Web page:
Monday, October 20, 2008

Weiler on MSL and future budgets

The Planetary Science Subcommittee met recently (this is an advisory board to NASA) and has posted the notes of its meeting at I found the following summary of the discussion with Dr. Weiler, head of the NASA science program, interesting for its analysis of problems facing MSL and future funding directions and challenges for the planetary program as a whole.

Dr. Weiler shared some of his thoughts on MSL. He noted that SMD found ways to fund the last overrun with almost no impact to other programs. However, there are no further sources of money. Some budget estimates expect the problem to be $120M - $150M. Delaying the MSL mission is one option. Although there would be additional cost (beyond the overrun) for a delay, the Directorate could save money in 2009. The other option is to cut missions and go ahead with MSL in 2009. The decision cannot be delayed until January. Dr. Weiler stated that any philosophical thoughts that the Subcommittee could give the Directorate would be appreciated. About one-third of the funding problem could be solved painlessly by JPL reducing its carryover to one month. He emphasized that the JPL team working on MSL could not be pushed to the brink of making mistakes. JPL must convince NASA management that it has a solid plan to make the launch. Best case (a delay, use of carryover funds, and other savings), the impacts to the rest of the Planetary program would probably mean delays to schedules and AO’s, rather than cancellations. R&A is not on the list as a funding source—should it be? Dr. Weiler stated that his number one concern on MSL is risk—successful launch, landing, and science return. An important question is whether this mission will make a major science impact on the public as well as the science community. The present MSL experience argues even more strongly for a series of moderately-scaled missions leading up to a MSR mission. The next decadal study will evaluate Mars along with the rest of the program.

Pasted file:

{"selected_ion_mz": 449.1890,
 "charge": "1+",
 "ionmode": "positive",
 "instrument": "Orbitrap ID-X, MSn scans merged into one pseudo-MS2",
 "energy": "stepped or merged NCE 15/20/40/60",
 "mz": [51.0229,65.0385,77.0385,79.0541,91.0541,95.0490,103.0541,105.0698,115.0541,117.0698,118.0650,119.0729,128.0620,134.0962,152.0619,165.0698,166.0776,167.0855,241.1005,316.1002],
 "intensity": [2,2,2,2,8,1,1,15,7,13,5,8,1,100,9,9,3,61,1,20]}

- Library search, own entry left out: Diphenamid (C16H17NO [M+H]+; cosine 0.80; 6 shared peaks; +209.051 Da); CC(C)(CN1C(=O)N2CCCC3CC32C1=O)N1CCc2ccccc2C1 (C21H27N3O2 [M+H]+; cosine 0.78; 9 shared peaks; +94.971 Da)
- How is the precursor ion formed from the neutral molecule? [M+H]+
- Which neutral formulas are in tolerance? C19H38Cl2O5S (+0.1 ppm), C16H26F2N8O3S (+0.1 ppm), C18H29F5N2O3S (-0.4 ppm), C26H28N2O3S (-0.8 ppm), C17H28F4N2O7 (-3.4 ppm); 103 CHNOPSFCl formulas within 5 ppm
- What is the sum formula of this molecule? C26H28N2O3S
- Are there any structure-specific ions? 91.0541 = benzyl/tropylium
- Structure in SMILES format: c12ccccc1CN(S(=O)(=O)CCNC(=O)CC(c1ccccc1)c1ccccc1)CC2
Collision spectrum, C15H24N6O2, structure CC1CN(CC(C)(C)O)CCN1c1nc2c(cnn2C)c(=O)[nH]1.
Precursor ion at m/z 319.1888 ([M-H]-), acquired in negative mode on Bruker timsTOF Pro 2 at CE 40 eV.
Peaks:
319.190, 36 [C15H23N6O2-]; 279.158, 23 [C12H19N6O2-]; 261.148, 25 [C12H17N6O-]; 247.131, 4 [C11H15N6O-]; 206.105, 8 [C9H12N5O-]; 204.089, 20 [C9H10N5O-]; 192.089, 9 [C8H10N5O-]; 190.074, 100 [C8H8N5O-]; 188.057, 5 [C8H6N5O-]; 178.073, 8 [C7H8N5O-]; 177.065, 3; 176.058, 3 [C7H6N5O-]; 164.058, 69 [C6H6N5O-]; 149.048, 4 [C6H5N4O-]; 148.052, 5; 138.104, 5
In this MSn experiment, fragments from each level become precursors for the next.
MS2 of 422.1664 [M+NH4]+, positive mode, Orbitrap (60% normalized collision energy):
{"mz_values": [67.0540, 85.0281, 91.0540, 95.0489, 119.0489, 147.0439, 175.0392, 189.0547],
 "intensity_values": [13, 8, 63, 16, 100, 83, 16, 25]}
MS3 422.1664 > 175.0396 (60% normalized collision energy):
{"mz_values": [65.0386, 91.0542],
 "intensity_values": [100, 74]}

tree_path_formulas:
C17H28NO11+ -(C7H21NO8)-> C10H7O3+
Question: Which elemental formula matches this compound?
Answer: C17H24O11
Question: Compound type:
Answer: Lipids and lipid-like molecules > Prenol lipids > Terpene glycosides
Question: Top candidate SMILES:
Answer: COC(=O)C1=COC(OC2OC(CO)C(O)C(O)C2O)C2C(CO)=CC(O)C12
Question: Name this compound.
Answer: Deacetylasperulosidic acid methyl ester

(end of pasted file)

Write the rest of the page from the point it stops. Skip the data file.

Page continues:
With respect to the future NASA budget, there has never been a period before where there have been so many unknowns. Congress has taken the necessary action that will allow NASA to have the option of using Soyez instead of keeping Shuttle going. The science budget, at worst, should remain stable. The public sees the science side of NASA very positively, and there are some strong advocates on the Hill. If there is any new money, Earth science is probably in the best position for an increase. With respect to Europa or Titan, an Outer Planets Program should be established. ESA is on board and wants to participate in every mission; however, international collaboration should not complicate the program. Rather, it should get NASA and the science community more money or more science. The interfaces should be clean. Mr. McCuistion noted that an ExoMars collaboration has been on-going for the past four years and there is an excellent international community. For MSR, it is even larger—a twelve-nation membership as well as a bilateral engineering association. The international collaborations on Mars are very strong. Realistically, collaboration will be necessary on any MSR mission. With respect to lessons learned on MSL, Dr. Weiler mentioned several: early investments are crucial and standing review boards are very important; extended Phase A’s and Phase B’s may be advisable; “faster, better, cheaper” may not be the best approach for large missions. In addition, the entire philosophy of how missions are funded may need to be re-examined.


  1. It seems to me that NASA has wasted a lot of money over the years by trying to push current costs into the future, and this looks to be no exception. They should come up with the extra funds this year and launch on time -- even if something else has to suffer -- rather than delay a couple of years and double or triple the extra funds.


  2. NASA should go after Mars R&A funsd before it touches any money for non-Mars missions.
    From Jim Green's October 2, 2008 presentation to the PSS, total R&A consumes 16% of NASA's Planetary budget. That is almost equal to MSL's share of 17%.
    By the way, Green's presentation also shows that the budget for operating missions consumes 25% of the Planetary budget. Combined with R&A, these 2 items consume 41% of the Planetary budget. That is a large chunk of change. It is no surprise, then, why Alan Stern went after the Operating funds when trying to resolve MSL's funding mess.
    In conclusion, the Mars Mafia should not be allowed to go after the money for non-Mars missions until they have gone through ALL of the Mars funds, including those for R&A.

    Phil Horzempa

  3. All I gotta say is: You were right Alan.